Sea-Ice change and the implications for cruise tourism in Arctic Canada (on-going)
- Dr Emma Stewart , Lincoln University, New Zealand
- Dr Stephen Howell, Environment Canada, Canada
- Dr Adrienne Tivy, University of Alaska, Fairbanks, USA
- Dr Jackie Dawson, University of Guelph, Canada
- Dr Dianne Draper, University of Calgary, Canada
Climate induced changes in the Arctic could have significant environmental and economic impacts, and mean that economic sectors that are better able to adapt to a changing climate will prosper, and those that are not may decline, relocate, or disappear. Given the reported decreases in Northern Hemispheric sea ice extent in almost every month of the year since 1979 some suggest that Arctic regions will see continued increases in the cruise tourism sector.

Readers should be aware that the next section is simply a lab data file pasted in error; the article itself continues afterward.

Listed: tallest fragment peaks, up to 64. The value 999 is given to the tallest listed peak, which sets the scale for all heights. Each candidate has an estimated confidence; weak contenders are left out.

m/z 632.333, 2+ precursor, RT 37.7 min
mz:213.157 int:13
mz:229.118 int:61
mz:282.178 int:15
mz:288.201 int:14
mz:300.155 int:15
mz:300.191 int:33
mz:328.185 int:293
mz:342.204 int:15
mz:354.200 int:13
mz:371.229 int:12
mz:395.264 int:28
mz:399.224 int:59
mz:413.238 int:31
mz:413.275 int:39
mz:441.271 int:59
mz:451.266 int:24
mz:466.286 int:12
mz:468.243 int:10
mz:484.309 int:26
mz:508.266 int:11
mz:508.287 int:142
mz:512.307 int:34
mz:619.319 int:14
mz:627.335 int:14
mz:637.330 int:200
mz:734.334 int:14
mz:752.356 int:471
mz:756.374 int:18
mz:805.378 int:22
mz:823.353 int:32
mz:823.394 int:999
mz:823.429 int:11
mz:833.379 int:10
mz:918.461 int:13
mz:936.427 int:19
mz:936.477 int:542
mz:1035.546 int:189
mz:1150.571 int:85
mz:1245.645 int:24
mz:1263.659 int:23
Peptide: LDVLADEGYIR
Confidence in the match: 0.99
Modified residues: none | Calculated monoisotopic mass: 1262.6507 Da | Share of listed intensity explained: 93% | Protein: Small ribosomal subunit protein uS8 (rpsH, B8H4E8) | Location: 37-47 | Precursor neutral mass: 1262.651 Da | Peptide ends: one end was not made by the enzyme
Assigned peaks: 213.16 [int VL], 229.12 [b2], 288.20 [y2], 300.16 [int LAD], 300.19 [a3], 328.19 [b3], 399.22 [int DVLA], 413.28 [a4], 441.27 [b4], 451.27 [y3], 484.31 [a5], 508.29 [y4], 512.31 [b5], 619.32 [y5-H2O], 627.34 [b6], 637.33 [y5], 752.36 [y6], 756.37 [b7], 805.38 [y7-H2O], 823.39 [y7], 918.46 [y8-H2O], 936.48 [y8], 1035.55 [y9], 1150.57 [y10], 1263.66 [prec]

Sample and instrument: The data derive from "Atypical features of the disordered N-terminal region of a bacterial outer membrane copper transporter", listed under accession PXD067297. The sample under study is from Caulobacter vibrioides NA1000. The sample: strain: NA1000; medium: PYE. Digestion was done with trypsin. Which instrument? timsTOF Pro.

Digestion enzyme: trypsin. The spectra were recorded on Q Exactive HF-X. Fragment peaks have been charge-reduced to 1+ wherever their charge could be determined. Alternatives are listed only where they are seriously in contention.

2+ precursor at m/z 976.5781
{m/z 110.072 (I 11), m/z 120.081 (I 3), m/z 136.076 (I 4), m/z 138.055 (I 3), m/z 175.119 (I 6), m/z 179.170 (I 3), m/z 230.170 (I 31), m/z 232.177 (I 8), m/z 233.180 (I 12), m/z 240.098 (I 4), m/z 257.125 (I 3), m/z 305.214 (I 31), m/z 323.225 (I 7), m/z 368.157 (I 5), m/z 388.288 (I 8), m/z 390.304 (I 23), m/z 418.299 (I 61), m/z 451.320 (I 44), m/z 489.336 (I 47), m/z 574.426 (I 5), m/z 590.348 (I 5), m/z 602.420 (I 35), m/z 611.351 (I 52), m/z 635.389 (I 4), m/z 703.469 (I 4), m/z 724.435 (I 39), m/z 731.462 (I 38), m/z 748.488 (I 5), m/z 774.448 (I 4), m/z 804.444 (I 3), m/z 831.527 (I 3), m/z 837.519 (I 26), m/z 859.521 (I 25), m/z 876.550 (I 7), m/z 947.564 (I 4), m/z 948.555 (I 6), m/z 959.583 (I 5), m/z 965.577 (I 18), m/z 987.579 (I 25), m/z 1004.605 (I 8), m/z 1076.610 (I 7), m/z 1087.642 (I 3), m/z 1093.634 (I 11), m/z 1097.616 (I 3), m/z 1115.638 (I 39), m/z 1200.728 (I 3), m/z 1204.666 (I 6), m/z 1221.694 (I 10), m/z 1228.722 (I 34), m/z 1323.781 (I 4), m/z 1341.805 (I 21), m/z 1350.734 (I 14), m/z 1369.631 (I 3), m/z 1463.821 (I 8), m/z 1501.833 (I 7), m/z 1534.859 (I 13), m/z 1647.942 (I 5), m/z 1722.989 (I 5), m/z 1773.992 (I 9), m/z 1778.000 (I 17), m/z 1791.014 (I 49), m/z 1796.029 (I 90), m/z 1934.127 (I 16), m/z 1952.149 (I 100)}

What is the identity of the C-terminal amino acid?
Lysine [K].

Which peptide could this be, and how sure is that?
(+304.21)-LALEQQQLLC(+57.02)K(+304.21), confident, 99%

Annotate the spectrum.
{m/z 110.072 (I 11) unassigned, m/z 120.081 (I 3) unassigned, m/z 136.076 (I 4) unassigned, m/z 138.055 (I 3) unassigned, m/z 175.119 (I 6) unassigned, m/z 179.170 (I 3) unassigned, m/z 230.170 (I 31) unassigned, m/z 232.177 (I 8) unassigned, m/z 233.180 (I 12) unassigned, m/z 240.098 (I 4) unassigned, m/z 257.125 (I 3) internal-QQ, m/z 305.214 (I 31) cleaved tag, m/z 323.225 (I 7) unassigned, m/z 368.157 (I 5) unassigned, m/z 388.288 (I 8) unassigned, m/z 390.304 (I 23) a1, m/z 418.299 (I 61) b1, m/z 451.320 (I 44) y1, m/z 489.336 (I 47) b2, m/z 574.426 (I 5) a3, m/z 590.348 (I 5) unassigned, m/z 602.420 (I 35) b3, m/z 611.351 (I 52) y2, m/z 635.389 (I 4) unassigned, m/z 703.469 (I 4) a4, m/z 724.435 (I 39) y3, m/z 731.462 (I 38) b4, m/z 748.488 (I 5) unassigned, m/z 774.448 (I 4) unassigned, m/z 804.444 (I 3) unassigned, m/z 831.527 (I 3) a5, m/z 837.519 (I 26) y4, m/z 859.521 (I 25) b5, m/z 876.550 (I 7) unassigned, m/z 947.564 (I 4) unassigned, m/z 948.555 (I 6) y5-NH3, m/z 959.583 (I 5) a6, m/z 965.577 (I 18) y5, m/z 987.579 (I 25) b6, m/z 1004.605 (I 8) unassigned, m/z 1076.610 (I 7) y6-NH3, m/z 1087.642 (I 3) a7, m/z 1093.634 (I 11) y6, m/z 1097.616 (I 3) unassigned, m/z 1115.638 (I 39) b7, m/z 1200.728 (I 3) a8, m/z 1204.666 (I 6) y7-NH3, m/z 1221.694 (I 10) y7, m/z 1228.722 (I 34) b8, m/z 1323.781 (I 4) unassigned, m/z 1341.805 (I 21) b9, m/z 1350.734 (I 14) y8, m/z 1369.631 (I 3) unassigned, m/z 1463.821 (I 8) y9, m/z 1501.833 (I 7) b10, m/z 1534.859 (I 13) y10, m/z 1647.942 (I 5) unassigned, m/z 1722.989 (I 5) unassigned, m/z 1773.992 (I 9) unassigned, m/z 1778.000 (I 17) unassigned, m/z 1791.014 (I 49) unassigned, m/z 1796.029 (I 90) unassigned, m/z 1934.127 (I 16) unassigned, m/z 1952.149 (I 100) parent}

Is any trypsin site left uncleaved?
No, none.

However, there is limited understanding of the implications of sea ice change for the expedition cruise industry. In order to address this knowledge gap the objective of the project is to examine ice regimes in the Canadian Arctic to help understand past, present and possible future cruise activity in the region. Using the Canadian Ice Service digital ice charts, we examine changes in sea conditions over the past 37 years in order to provide the basis for a discussion about the future of cruise tourism in through the Northwest Passage, the Hudson Bay and Newfoundland and Labrador regions of the Canadian Arctic. The possible implications for shifting patterns of cruise activity in the region are explored, as are issues of safety, monitoring and surveillance.